The importance and implications of serum levels of vitamin D in patients affected with Crohn’s Disease (CD) was recently discussed in a report published in the online journal Inflammatory Bowel Diseases (Official Journal of the Crohn’s and Colitis Foundation of America, Inc., March 27, 2014). This study was led by Maggie Ham, MD, and Maria S. Longhi, MD, PhD.
CD is a form of Inflammatory Bowel Disease (IBD), which can affect any part of the gastrointestinal tract (GIT), from the mouth to the rectum. Common symptoms of the disease include abdominal pain, diarrhea, weight loss, and anemia among others.
Diagnosis for Crohn’s Disease involves evaluation of active phase markers (including C-reactive protein levels, Erythrocyte sedimentation rate, and assessment of other inflammatory markers), nutritional status and physiological examinations, and scans of the GIT (endoscopy, computed tomography scanning, colonoscopy, etc.).
Since CD is an inflammatory disease, the affected areas are infiltrated with lymphocytes (including Natural Killer, cytotoxic and humoral immunity cells), especially during the acute phase. This study assessed the implications of vitamin D levels in people with CD, with respect to the amount of immune cells.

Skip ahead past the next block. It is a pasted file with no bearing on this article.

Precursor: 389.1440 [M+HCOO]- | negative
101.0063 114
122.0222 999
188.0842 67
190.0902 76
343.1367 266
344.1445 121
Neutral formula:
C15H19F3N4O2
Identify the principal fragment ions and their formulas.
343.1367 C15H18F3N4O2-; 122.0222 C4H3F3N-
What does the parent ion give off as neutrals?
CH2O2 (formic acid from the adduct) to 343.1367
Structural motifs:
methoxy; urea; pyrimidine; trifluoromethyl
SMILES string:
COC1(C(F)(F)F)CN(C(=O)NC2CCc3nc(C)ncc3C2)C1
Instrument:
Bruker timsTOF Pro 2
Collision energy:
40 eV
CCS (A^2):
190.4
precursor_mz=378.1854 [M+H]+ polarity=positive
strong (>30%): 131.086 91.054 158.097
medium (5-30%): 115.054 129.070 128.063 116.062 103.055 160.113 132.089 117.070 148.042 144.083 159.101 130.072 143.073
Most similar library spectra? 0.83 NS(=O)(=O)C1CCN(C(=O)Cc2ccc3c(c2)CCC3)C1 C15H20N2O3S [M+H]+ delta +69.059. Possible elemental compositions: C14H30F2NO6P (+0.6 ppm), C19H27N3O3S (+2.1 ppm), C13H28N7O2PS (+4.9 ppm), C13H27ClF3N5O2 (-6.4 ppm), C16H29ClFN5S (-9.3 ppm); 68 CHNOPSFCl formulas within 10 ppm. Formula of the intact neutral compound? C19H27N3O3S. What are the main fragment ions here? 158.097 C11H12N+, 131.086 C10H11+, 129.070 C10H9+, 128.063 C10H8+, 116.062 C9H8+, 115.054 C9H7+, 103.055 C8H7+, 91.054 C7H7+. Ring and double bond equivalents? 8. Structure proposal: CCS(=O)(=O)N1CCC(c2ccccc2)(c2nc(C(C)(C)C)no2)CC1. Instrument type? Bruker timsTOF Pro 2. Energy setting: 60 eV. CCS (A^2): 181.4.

The study involved collection of blood samples from 37 patients, 20 of them being diagnosed with active CD and the remaining 17 presenting with remissions. Their Harvey Bradshaw Index (HBI – an assessment of gut health with respect to bowel movements and motion) and vitamin D levels were measured before and after two weeks of treatment with infiximab (an immunomodulator with anti-tumor necrosis factor properties). Before treatment with infiximab, the serum levels of patients with active disease was less compared to those with remissions.
Enzyme Linked Immunoassay (ELISA) was used to detect serum levels of vitamin D both before and after treatment. Gene expression for vitamin D receptors was also evaluated in CD4+ T cells in peripheral bloodstream and they were found to be more in patients with the acute disease after treatment with infiximab. There was a considerable rise in vitamin D levels of both groups after administration of infiximab, which correlated with the HBI but not that of C-Reactive Protein.
This study showed that low vitamin D levels are associated with CD, but the severity of the condition and its clinical significance cannot be assessed solely on the basis of this. It can be an indicator for the nutritional stability and a strong contender for supportive therapy in patients affected with CD. Also, immunomodulatory treatment increased serum levels of vitamin D in CD.